The Kansas Supreme Court again comes out with strong language in support of ICWA. In addition, the case, which has a complicated procedural history given the actions of the private adoption agency, provides an interesting analysis of what is a “final order” in an ICWA case and a discussion of the collateral order doctrine:
Under the circumstances presented here, we conclude the district court’s order permitting a deviation from ICWA’s placement preferences did not dispose of the entire merits of the case and left open the possibility of future action by the district court with respect to T.S.W.’s placement. Thus, the Tribe has not appealed from a “final order, judgment or decree” under K.S.A. 2011 Supp. 59-2401a(b)(1), and we lack statutory authority to hear this appeal.
But that holding does not end our analysis. Alternatively, the Tribe urges us to exercise jurisdiction under the collateral order doctrine. That doctrine, which we sparingly apply, provides a narrow exception to the final order requirement. It “allows appellate courts to reach ‘not only judgments that “terminate an action,” but also a “small class” of collateral rulings that, although they do not end the litigation, are appropriately deemed “final.” [Citation omitted.]‘” Kansas Medical Mut. Ins. Co., 291 Kan. at 611-12 (quoting Mohawk Industries, Inc. v. Carpenter, 558 U.S. ___, 130 S. Ct. 599, 605, 175 L. Ed. 2d 458 ).
This case is also an illustration of the difficulties of ICWA and private adoptions. The adoption agency initially refused to consider any placements provided by the Cherokee Nation if the families couldn’t pay the $27,500 fee:
In this case, we need not extensively consider whether the Agency followed the placement preferences before seeking a deviation from those preferences. It did not. While the Agency made some effort to satisfy the second placement preference when it requested the Tribe provide available adoptive family profiles, the Agency impermissibly qualified its request in at least two ways. First, the Agency provided the Tribe with Mother’s extensive “criteria” for any prospective adoptive family. Second, the Agency specified that prospective adoptive families be able to pay the Agency’s $27,500 fee requirement. And while the Agency eventually indicated a willingness to modify its fee based on an unspecified sliding scale, the parties never agreed as to the parameters of that scale because Mother chose a non-Indian family based on profiles presented to her from the Agency.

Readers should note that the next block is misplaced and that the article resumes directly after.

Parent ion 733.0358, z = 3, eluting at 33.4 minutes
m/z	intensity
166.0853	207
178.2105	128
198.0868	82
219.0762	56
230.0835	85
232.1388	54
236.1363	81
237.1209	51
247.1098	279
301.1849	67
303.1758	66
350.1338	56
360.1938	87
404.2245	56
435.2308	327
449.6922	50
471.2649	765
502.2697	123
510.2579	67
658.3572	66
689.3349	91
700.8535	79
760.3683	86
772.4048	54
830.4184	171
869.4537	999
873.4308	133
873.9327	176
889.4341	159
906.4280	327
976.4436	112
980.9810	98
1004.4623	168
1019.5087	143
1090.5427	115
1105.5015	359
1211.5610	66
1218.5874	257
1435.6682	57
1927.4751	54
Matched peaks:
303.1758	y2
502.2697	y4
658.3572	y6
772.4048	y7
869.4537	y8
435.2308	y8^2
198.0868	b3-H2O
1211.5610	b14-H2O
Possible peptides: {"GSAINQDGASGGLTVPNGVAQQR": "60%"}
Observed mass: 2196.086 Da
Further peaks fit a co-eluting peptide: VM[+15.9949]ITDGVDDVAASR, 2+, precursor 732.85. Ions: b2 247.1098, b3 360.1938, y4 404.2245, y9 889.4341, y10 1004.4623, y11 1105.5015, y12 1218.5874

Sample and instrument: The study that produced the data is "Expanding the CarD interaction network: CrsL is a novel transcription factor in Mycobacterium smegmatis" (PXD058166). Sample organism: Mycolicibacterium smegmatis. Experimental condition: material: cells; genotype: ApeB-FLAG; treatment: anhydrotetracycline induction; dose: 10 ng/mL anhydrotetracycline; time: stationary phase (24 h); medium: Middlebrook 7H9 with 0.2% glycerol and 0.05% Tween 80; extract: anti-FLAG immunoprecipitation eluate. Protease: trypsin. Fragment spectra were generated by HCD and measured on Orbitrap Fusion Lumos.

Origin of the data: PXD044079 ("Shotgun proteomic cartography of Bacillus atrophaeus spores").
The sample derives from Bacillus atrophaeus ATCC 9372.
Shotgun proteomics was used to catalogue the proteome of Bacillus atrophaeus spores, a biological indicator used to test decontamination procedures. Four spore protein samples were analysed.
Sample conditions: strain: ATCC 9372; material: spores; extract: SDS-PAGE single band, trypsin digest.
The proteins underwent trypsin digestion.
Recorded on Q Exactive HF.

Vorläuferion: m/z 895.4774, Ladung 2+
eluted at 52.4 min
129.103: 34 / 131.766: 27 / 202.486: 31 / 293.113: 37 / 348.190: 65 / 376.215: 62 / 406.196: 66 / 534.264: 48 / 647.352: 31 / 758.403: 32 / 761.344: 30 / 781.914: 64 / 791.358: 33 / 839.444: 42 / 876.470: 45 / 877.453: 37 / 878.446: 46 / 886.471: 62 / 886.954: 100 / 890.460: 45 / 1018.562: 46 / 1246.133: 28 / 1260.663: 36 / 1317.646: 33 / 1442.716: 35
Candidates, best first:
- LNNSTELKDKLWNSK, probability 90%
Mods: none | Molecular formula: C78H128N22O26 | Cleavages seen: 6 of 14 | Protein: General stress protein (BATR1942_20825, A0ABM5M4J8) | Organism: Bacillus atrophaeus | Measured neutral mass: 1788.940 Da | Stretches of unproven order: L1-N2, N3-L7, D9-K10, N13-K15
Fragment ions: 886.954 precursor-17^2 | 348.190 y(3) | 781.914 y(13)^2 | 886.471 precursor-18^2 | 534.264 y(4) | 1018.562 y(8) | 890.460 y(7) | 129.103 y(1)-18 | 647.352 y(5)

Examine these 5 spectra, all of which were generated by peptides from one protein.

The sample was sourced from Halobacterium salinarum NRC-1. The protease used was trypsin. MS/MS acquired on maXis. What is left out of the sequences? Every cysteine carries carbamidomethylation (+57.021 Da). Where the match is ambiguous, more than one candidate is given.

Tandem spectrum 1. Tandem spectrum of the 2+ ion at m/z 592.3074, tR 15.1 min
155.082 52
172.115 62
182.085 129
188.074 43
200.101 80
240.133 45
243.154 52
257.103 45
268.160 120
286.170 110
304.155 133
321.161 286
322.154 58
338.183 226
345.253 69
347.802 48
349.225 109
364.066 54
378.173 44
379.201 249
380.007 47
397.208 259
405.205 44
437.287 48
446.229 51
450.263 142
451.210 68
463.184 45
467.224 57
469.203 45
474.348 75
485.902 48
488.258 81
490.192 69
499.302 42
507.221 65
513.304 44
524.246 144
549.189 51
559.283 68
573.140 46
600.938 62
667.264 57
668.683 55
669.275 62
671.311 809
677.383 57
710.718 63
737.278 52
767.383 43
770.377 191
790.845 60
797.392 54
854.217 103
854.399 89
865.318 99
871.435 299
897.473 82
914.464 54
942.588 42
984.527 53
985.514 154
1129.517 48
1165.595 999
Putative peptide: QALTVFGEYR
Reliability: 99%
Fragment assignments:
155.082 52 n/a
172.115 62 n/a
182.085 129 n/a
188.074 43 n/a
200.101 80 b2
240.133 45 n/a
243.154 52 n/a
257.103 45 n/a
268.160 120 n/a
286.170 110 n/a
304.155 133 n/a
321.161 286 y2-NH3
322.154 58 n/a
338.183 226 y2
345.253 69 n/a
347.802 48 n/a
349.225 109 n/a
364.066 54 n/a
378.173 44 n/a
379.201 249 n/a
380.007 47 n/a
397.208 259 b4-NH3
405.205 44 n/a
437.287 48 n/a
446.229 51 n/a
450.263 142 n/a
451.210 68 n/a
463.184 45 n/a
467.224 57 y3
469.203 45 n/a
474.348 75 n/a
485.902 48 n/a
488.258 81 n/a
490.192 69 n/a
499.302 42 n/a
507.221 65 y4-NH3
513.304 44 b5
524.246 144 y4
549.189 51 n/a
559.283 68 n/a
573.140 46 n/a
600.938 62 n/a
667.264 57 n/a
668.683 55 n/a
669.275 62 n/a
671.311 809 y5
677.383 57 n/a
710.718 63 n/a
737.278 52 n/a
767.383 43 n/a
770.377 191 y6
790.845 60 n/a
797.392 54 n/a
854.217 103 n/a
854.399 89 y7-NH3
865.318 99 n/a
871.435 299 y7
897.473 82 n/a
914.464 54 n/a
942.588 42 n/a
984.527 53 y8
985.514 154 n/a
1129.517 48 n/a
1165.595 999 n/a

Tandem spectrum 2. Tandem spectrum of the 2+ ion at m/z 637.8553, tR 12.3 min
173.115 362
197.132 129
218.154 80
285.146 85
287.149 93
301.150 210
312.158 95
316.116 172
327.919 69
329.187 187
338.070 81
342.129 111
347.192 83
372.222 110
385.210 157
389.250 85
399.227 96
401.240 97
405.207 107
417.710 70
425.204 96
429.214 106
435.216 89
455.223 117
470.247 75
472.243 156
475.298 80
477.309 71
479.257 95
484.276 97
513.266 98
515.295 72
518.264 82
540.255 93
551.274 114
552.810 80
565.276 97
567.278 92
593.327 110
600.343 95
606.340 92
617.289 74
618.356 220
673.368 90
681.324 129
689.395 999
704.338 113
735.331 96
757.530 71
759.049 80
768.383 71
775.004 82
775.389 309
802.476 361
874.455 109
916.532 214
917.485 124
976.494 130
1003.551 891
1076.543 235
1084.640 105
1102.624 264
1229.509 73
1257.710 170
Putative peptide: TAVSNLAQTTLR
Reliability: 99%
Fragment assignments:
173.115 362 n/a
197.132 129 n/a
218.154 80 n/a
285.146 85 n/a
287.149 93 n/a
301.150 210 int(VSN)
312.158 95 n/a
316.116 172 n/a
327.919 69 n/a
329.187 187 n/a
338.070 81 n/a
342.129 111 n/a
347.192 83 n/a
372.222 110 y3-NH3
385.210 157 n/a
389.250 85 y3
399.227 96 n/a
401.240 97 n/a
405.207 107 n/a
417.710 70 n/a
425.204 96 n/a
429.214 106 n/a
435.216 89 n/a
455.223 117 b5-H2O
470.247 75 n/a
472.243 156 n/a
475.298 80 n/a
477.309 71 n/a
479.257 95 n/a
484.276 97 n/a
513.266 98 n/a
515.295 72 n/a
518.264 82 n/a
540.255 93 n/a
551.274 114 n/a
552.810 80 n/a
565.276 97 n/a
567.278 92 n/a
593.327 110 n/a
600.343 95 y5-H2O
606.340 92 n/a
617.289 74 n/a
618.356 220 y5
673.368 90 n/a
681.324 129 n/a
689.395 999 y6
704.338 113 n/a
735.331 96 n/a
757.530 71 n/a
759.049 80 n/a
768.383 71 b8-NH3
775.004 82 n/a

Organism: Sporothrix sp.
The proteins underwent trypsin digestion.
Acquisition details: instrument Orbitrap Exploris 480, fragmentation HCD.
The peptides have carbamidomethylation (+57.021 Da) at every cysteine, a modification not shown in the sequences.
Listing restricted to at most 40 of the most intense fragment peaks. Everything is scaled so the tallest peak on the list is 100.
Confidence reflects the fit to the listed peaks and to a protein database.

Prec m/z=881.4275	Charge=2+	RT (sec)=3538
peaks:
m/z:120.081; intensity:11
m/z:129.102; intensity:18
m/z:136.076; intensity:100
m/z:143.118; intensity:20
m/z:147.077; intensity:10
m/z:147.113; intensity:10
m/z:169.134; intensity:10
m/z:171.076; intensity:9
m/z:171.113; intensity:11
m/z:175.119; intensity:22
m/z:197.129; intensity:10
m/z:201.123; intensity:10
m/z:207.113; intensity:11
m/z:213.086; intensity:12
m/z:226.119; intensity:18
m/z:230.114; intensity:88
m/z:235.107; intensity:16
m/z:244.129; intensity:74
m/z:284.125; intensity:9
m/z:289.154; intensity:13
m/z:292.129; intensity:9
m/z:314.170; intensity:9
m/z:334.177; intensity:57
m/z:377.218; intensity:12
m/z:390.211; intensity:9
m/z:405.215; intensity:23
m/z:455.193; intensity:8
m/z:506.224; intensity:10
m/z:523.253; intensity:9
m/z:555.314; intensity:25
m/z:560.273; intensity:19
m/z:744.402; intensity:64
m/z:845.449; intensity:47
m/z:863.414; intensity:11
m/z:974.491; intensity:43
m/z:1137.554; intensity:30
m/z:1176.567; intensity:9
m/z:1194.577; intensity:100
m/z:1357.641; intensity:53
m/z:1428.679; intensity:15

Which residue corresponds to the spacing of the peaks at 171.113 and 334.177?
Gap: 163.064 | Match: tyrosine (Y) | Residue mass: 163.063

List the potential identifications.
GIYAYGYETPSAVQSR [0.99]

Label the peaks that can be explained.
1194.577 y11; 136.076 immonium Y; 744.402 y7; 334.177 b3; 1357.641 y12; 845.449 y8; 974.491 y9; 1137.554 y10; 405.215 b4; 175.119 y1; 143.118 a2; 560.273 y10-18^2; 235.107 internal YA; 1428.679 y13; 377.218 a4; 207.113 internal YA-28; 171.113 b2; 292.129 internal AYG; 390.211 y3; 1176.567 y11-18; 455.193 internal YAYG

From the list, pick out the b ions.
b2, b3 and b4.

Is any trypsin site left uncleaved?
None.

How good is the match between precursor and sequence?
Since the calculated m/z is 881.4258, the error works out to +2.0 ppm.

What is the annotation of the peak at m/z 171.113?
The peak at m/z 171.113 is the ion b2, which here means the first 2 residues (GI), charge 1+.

Essentially, the Agency grafted its substantial fee requirement as well as Mother’s placement criteria (which ironically specified that the adoptive parents be Caucasian) onto ICWA’s placement preferences. Common sense dictates that ICWA’s placement preferences cannot be undermined in this manner. In fact, the Agency’s actions appear to fly in the face of Congress’ intent in enacting ICWA. See Holyfield, 490 U.S. at 37 (ICWA “‘seeks to protect the rights of the Indian child as an Indian and the rights of the Indian community and tribe in retaining its children in its society’ . . . by establishing ‘a Federal policy that, where possible, an Indian child should remain in the Indian community'” and ensuring that Indian child welfare determinations are not based on a white, middle-class standard that often forecloses placement with an Indian family).
The Court found that the agency and the lower court did not follow the placement preferences of ICWA, even after the Nation provided 17-20 (!) potential adoptive families for the child, and reversed the decision.